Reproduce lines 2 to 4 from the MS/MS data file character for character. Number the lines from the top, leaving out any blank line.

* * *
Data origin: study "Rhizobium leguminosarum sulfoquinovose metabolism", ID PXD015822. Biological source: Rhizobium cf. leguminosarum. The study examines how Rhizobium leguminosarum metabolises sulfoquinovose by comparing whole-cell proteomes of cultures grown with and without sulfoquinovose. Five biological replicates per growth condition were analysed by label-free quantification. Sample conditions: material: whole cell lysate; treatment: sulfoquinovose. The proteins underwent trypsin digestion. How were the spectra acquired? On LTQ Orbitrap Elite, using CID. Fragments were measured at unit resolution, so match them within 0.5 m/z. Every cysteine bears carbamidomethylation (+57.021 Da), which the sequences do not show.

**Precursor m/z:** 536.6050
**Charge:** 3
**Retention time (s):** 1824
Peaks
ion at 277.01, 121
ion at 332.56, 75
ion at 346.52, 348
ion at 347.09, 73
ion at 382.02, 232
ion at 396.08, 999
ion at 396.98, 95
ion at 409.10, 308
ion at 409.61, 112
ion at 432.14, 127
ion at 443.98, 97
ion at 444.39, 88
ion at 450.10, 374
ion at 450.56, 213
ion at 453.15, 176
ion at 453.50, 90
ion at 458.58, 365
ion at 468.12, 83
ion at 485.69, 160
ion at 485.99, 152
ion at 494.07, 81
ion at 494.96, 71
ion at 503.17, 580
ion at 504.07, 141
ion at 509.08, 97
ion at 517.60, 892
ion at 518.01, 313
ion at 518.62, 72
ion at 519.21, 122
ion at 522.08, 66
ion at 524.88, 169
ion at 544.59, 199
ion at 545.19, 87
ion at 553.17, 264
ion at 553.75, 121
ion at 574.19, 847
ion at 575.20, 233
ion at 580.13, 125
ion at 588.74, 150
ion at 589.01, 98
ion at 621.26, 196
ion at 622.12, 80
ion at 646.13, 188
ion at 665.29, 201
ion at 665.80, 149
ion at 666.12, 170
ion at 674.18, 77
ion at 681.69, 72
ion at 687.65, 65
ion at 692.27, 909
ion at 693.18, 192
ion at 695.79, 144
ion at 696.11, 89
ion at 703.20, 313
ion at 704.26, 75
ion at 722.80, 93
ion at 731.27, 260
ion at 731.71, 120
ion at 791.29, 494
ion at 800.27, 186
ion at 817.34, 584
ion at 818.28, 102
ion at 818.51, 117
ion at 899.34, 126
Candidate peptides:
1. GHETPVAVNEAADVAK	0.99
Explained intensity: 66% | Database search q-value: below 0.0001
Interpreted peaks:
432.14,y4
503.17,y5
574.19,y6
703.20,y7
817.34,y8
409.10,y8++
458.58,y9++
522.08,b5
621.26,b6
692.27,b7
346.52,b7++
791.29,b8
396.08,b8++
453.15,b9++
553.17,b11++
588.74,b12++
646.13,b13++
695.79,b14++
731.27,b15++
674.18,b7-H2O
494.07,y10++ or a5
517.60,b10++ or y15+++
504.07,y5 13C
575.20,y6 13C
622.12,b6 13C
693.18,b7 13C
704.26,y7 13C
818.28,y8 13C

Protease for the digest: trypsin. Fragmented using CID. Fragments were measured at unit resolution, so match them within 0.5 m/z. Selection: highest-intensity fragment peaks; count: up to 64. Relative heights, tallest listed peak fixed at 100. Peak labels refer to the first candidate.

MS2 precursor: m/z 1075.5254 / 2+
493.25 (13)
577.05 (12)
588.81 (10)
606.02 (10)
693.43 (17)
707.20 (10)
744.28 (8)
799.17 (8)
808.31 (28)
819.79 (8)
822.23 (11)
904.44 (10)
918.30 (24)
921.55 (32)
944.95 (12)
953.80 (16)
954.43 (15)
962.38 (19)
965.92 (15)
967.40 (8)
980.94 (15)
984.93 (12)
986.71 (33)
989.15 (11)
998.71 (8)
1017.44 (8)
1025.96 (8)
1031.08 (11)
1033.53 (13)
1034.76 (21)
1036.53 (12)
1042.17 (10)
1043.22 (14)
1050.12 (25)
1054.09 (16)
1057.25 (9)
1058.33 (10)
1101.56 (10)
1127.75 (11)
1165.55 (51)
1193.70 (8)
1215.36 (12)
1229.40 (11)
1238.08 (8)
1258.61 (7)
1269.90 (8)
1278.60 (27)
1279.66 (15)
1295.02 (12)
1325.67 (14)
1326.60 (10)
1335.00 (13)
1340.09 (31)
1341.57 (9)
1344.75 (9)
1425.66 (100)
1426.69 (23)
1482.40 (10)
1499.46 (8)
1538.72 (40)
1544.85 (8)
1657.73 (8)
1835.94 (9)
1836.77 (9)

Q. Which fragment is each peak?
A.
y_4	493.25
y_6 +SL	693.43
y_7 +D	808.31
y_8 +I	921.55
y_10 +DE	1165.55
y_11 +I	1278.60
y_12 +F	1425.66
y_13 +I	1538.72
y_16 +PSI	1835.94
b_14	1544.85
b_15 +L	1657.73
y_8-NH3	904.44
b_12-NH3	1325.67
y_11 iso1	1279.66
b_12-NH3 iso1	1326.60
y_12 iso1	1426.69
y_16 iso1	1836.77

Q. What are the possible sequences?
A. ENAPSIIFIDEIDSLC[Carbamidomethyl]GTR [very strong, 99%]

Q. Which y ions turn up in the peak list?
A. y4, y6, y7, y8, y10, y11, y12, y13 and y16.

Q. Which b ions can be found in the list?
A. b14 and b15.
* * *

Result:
**Precursor m/z:** 536.6050
**Charge:** 3
**Retention time (s):** 1824